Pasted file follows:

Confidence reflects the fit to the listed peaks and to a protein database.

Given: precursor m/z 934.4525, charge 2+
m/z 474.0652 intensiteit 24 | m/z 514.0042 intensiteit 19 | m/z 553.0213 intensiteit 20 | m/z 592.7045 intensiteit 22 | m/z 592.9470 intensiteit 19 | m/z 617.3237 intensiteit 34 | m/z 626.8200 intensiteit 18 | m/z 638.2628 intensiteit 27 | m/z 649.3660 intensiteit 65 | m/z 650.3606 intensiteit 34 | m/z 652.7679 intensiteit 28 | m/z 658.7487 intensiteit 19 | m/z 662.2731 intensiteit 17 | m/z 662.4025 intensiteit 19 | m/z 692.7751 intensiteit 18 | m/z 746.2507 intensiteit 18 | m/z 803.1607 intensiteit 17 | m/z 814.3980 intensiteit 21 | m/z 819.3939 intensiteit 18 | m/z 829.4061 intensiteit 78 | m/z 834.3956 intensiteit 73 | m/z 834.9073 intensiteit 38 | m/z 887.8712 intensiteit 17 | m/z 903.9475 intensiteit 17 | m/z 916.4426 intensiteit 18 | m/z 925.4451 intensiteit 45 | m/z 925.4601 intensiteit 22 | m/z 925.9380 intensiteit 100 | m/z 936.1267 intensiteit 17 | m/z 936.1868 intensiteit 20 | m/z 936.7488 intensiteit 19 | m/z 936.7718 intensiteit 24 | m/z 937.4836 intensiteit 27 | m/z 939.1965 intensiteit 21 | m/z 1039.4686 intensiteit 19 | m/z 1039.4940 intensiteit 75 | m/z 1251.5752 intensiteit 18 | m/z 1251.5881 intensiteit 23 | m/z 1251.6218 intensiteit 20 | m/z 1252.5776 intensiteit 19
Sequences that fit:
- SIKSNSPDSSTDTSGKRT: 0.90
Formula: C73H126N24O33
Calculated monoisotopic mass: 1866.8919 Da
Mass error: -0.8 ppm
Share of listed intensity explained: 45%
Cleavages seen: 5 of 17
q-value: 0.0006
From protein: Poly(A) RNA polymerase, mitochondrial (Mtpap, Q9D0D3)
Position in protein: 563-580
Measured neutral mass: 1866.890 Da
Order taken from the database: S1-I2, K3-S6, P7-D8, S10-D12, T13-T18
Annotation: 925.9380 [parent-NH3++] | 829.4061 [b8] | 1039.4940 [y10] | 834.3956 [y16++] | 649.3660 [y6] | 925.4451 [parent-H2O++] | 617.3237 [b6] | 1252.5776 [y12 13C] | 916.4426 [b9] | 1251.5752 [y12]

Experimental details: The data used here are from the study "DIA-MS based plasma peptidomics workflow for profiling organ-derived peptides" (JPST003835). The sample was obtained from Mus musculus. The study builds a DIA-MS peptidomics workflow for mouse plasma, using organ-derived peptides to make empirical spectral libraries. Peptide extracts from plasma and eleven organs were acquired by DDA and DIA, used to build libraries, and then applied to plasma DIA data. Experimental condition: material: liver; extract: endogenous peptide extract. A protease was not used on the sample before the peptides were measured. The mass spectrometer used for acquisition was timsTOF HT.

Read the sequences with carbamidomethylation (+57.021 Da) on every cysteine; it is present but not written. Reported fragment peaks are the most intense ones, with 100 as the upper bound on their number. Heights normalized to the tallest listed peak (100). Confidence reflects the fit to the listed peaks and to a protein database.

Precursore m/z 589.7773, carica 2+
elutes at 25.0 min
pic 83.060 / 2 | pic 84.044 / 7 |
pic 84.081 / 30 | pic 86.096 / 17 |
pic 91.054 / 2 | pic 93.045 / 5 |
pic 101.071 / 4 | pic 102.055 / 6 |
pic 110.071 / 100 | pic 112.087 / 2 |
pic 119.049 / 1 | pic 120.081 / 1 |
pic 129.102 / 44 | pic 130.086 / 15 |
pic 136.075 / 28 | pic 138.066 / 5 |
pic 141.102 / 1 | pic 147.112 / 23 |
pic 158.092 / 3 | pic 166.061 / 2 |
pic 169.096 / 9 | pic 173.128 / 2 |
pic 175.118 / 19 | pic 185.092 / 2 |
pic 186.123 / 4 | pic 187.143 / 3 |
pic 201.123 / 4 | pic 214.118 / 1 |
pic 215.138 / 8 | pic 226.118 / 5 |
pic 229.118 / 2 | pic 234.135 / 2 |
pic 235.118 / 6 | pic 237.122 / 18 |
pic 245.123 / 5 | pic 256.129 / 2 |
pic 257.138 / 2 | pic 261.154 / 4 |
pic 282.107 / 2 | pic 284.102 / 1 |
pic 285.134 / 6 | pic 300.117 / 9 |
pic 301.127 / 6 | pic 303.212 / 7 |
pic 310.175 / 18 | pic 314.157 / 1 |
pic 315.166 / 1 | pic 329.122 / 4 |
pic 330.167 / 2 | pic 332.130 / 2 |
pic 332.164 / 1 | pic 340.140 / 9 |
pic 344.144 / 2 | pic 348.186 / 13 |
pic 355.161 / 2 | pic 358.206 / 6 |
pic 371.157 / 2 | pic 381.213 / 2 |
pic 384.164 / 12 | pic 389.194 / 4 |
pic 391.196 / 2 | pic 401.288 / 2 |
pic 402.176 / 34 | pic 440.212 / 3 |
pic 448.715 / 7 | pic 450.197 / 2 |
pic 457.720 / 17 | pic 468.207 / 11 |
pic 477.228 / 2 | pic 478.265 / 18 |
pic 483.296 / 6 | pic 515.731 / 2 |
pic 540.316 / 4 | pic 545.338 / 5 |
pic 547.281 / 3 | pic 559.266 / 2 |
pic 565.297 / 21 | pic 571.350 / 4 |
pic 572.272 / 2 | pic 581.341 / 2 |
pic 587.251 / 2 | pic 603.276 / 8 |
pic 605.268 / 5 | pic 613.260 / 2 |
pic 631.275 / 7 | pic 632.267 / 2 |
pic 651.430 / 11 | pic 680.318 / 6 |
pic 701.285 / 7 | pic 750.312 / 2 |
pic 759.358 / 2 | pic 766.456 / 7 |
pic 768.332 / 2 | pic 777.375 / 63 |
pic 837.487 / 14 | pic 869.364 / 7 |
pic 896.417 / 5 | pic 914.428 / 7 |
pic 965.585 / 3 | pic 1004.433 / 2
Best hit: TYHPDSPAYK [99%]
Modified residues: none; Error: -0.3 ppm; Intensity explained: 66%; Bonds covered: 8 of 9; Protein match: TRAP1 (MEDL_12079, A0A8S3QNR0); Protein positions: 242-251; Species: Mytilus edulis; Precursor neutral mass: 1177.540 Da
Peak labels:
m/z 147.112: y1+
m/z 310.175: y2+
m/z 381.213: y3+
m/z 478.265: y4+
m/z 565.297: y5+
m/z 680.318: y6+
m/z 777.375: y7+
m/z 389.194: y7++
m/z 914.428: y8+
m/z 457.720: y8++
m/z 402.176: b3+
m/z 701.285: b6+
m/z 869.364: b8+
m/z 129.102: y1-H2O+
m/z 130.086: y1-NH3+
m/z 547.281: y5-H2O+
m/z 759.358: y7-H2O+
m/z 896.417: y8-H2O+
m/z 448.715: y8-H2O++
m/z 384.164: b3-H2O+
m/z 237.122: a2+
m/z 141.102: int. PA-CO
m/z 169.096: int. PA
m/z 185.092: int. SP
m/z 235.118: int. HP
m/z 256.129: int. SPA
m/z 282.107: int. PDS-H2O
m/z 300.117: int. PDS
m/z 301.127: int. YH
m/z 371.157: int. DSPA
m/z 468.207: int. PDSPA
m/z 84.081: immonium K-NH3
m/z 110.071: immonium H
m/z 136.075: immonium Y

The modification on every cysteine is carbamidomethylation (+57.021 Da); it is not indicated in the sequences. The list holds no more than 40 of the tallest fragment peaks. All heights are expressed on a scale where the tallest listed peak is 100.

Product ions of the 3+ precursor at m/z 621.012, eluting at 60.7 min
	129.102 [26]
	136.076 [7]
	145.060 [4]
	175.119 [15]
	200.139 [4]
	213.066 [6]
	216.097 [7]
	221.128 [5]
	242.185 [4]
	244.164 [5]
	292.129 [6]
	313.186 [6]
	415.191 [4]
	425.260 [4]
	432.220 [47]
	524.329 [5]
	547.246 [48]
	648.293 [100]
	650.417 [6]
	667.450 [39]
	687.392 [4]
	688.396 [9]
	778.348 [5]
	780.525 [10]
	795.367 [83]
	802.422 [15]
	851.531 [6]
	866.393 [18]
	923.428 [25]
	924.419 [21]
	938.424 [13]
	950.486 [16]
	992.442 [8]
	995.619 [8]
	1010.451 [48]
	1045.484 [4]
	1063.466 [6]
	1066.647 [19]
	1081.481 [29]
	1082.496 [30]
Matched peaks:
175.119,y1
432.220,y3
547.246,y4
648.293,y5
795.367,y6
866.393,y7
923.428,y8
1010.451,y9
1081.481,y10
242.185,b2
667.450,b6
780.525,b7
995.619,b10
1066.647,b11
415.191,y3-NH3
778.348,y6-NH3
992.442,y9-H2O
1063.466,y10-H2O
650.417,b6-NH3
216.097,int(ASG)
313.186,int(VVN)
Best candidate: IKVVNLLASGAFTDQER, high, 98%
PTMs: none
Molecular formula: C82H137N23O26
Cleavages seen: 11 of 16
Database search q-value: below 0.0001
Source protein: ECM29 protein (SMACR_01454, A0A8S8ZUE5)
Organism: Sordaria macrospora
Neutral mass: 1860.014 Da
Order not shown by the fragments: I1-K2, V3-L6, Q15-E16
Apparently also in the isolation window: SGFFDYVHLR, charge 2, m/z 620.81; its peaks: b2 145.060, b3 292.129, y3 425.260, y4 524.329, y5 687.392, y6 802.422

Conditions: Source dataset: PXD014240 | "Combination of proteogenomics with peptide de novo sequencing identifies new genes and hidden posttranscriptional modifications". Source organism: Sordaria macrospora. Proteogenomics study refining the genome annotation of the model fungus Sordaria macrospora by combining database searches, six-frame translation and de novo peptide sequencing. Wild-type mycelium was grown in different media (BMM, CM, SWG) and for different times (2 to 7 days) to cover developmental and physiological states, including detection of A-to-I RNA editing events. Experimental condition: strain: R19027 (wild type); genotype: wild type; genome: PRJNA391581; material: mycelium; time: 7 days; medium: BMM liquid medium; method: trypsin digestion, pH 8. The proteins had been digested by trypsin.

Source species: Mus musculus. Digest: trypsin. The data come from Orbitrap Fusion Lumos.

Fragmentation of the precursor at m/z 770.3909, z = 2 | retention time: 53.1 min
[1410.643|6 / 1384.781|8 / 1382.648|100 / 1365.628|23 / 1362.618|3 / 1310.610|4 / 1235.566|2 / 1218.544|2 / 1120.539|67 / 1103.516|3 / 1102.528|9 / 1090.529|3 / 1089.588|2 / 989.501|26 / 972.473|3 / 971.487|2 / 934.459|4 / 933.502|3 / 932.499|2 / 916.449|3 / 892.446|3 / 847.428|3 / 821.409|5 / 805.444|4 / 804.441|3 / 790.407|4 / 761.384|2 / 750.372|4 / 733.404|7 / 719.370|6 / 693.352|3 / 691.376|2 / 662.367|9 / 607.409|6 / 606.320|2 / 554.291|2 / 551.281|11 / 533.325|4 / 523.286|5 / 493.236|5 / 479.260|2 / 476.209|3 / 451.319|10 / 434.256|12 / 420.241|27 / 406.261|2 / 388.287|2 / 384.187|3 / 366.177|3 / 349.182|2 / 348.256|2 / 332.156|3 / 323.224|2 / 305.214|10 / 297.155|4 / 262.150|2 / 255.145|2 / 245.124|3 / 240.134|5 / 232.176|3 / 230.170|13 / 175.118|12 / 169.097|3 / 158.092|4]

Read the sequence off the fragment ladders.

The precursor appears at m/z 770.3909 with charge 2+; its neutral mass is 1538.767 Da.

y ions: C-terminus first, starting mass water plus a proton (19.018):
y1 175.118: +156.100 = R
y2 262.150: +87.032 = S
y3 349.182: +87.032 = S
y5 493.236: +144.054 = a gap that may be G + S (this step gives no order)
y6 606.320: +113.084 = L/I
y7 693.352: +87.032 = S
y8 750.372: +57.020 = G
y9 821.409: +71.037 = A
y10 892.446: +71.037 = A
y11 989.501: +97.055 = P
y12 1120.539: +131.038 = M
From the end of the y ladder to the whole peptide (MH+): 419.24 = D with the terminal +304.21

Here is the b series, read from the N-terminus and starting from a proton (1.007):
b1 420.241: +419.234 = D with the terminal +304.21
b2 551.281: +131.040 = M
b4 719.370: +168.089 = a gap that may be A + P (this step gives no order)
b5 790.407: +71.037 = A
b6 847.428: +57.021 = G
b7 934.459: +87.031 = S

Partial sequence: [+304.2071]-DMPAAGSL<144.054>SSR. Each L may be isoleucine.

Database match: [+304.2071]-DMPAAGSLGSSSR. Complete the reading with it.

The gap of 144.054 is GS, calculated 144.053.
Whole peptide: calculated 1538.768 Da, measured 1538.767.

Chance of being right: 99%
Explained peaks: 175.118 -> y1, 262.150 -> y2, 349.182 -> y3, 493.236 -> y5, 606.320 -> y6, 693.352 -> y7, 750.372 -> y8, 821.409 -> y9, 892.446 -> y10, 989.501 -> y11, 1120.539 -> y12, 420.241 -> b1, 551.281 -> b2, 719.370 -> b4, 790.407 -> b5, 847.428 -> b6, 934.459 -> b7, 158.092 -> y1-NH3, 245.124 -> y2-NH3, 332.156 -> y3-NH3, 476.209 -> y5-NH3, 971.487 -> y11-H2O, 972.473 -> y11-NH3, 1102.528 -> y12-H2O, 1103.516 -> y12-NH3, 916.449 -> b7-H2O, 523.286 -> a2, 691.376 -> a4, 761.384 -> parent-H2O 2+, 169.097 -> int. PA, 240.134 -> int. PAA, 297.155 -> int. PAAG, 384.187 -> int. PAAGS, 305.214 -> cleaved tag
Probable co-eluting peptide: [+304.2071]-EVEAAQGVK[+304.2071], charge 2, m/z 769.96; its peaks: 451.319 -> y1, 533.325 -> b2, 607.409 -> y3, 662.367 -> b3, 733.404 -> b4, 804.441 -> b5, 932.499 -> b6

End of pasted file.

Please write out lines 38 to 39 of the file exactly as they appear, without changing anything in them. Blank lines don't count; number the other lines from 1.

pic 245.123 / 5 | pic 256.129 / 2 |
pic 257.138 / 2 | pic 261.154 / 4 |